The iTunes Store and Android Market are chockfull of language translators (iTunes has more than 500)—many priced at more than $25 for translating from English to just one other language. But you need to consider just two: Google’s new free Google Translator and Jibbigo’s apps for Android and iOS. Both companies acknowledge these programs represent only stepping-off points toward Star Trek and Babel Fish-like instantaneous universal translation.
Both the Google Translator and Jibbigo apps use well-established statistical machine learning technology—also the basis of IBM’s Jeopardy!-playing Watson. Instead of programming in a lot of complex rules, the algorithms let the device “learn” from example. Google’s translation computers, for instance, have analyzed billions of documents that were already translated by humans, and scanned them for patterns. The rest is a matter of speech-recognition technology.
While the Google app performs as advertised, it may not be the best tool for actual conversation with a non-English speaker. For one thing, the process is clunky—you have to speak the phrase, then affirm that what you’ve spoken is correct, then have your phone “speak” the translated phrase to whomever you’re speaking. A bigger problem is that you need to be connected to the Internet and Google’s vast translation library for Google Translate to work, which adds a 5- to 10-second connection time between translations, all while racking up foreign roaming charges.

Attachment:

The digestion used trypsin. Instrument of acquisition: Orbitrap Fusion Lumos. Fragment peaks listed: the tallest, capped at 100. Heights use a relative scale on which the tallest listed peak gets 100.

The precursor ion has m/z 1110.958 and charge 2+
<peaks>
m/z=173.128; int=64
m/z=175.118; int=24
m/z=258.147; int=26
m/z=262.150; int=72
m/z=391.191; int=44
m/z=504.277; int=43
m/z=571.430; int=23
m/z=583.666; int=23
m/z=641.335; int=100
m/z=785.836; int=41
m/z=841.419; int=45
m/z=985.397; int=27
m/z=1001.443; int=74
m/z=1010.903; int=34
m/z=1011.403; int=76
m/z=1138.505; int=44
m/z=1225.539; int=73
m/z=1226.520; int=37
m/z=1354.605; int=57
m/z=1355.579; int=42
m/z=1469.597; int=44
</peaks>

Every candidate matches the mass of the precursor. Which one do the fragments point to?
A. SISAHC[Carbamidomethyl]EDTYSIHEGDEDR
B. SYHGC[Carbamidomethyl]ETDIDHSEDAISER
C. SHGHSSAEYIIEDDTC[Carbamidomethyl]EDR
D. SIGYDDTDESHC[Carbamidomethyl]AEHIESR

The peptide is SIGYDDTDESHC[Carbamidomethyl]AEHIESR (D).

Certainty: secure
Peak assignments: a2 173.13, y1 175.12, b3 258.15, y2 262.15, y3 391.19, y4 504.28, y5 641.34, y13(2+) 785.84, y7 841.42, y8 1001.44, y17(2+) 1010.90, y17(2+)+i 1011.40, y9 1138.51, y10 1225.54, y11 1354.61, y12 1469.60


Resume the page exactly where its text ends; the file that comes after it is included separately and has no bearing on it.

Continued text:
Jibbigo (a combination of “gibberish” and “on the go”) is more seamless and self-contained. You simply hold down the push-to-talk button, say what you need translated, let go of the button, and the app repeats what you said in the desired language. Hold the button down again, have your conversation partner reply in their language, let go of the button, and you hear your response in English. Simple and easy.
The proprietary machine translation from Jibbigo, and sound or phonemerecognition algorithms, were developed at Carnegie Mellon’s International Center for Advanced Communication, where Jibbigo’s founder, Alex Waibel, is the director. Jibbigo doesn’t require a web connection; each of the eight languages available ($4.99 to $27.99) has an onboard dictionary of about 40,000 words, most of which are travel- and medical-centric.
Jibbigo is working on other language translation gadgets, such as a heads-up display for glasses that overlays subtitles under the foreign speaker, and a system that uses a camera and OCR technology to translate local signs.
The goal for the last 20 to 30 years in the field of machine learning has been the Star Trek universal translator: language translation capabilities built into devices to render language differences moot. Given the speed of recent developments, universal translation could be just 5 to 10 years away.